mead cohen berger shevtsova garfinkle michta grygiel blankenhorn
Border Crossings
EU Citizenship for Sale, But Only for Some

Non-Europeans can now buy EU citizenship in Bulgaria for £150,000, according to an undercover investigation by the Telegraph. Journalists posed as representatives of a fictional Indian businessman seeking to purchase a Bulgarian passport, and found several companies happy to help:

Arton Capital, a “one stop shop for citizenship” with offices in Sofia, London and Dubai, explained that there were extensive benefits from buying a Bulgarian passport.

Milan Keremedchiev, the vice-president of the firm, said: “When you become a Bulgarian citizen, then you have all … the rights of an EU citizen, you live, study, work, settle down, uh, anywhere within the European Union.” […]

The passport broker explained that potential clients would barely have to visit Bulgaria to qualify for citizenship, because the firm can provide clients with a “virtual” address.

Bulgaria started offering a “fast-track” citizenship process just before England’s decision earlier this year to leave off pushing restrictions on Bulgarian and Romanian immigration. The story may well stoke fears that anyone will be able to waltz into the UK via a fast-cash purchase of EU citizenship.

The story also highlights the growing separation between citizenship and residency in the world. Many people reside in places where they aren’t citizens, and through schemes like this one, people can buy citizenship where they effectively aren’t residents. But this freedom of movement comes at a price: £150,000, in this case. It is something only shady kleptocrats or the straight-up wealthy can afford, but definitely is not on offer for your average African, for example. Even as citizenship is becoming a more fluid concept, one’s country of birth largely determines just how fluid it will be for you.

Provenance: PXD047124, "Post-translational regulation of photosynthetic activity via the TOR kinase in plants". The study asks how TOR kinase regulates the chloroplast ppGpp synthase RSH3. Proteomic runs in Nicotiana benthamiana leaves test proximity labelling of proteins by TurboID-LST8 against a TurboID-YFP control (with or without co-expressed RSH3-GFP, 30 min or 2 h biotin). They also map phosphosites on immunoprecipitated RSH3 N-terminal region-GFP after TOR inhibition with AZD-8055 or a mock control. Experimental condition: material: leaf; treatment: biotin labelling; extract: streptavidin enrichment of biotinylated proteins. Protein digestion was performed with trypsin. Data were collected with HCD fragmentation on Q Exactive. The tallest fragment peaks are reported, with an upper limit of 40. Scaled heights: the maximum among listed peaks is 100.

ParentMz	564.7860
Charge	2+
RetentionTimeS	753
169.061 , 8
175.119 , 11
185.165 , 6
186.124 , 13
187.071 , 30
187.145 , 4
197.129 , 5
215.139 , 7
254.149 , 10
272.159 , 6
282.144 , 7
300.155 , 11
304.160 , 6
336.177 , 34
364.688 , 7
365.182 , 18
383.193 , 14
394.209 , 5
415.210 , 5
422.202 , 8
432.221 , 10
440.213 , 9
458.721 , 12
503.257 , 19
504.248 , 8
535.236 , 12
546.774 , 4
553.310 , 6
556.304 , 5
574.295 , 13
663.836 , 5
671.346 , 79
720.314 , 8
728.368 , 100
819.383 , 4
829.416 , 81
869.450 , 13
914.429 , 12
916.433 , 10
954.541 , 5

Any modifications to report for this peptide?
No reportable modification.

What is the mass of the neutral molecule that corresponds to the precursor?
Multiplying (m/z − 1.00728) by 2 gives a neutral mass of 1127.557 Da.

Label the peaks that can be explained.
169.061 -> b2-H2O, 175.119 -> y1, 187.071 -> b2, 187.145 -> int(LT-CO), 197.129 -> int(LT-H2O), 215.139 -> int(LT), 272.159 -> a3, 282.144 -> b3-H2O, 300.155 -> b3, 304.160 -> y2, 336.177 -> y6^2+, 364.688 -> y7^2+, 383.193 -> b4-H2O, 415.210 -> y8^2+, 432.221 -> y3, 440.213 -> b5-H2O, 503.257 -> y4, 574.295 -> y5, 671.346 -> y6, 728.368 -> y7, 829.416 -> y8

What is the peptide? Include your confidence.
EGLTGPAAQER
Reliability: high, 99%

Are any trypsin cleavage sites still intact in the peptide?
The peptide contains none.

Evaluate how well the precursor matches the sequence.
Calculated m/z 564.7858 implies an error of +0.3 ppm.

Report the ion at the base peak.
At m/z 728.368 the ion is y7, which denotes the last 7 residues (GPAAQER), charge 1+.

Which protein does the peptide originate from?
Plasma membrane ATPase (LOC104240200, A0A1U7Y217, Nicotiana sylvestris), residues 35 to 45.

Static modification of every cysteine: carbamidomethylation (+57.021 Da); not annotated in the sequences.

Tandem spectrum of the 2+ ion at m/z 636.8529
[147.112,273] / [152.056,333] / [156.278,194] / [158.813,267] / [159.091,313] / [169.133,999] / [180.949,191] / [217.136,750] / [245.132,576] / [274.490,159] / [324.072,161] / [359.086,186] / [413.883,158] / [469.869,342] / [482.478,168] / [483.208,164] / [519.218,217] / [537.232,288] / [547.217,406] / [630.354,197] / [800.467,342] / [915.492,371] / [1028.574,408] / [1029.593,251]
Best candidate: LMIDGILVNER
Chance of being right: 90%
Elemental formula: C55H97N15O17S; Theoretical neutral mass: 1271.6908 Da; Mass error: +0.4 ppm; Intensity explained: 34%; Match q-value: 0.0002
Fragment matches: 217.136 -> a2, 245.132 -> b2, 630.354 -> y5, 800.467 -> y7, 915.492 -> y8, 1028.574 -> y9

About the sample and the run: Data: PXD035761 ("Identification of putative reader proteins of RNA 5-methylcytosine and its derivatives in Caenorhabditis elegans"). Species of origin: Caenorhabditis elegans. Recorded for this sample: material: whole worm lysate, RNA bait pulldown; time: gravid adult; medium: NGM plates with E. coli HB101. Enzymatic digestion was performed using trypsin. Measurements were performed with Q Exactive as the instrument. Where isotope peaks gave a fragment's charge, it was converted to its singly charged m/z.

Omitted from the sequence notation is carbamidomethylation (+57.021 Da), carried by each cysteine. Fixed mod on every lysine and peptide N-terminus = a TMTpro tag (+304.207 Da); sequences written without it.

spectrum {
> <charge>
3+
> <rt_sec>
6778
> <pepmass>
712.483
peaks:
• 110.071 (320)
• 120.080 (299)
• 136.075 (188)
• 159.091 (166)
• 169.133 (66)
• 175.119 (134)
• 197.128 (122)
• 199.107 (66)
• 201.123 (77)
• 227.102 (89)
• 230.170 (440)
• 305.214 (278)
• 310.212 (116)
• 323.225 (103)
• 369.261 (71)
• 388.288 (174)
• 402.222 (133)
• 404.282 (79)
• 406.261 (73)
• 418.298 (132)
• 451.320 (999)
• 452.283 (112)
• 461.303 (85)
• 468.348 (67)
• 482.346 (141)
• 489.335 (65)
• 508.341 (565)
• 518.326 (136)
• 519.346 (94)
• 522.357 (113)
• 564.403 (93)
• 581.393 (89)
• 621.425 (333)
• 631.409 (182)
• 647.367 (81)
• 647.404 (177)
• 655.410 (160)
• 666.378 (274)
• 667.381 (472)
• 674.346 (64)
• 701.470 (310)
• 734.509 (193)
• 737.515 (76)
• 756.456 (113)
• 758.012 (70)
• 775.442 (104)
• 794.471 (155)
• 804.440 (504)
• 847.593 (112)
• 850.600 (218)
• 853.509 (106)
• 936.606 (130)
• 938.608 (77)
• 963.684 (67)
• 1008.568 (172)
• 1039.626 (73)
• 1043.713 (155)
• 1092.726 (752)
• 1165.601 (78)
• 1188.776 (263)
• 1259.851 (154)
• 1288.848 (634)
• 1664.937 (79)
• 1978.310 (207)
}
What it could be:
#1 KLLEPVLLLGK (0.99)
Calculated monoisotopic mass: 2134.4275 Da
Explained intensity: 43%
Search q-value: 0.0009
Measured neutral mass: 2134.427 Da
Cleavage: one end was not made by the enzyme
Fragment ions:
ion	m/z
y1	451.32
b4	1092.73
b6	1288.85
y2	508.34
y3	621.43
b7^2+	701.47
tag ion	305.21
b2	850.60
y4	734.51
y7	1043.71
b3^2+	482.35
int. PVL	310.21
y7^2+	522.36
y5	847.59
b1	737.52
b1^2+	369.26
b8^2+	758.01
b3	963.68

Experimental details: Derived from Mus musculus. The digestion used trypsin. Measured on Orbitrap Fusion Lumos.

Simply put, those born in wealthy countries tend to enjoy much greater freedom of movement than others do. Despite the West’s cherished ideals of equality and social mobility, it’s still pretty hard to imagine a status quo in which citizens of third world countries can bum around the United States as easily as Americans can take backpacking trips abroad.

Features Icon
show comments
  • eoros

    Bulgaria: Oh, things are very bad there, Monsieur. The devil has the people by the throat.

© The American Interest LLC 2005-2016 About Us Masthead Submissions Advertise Customer Service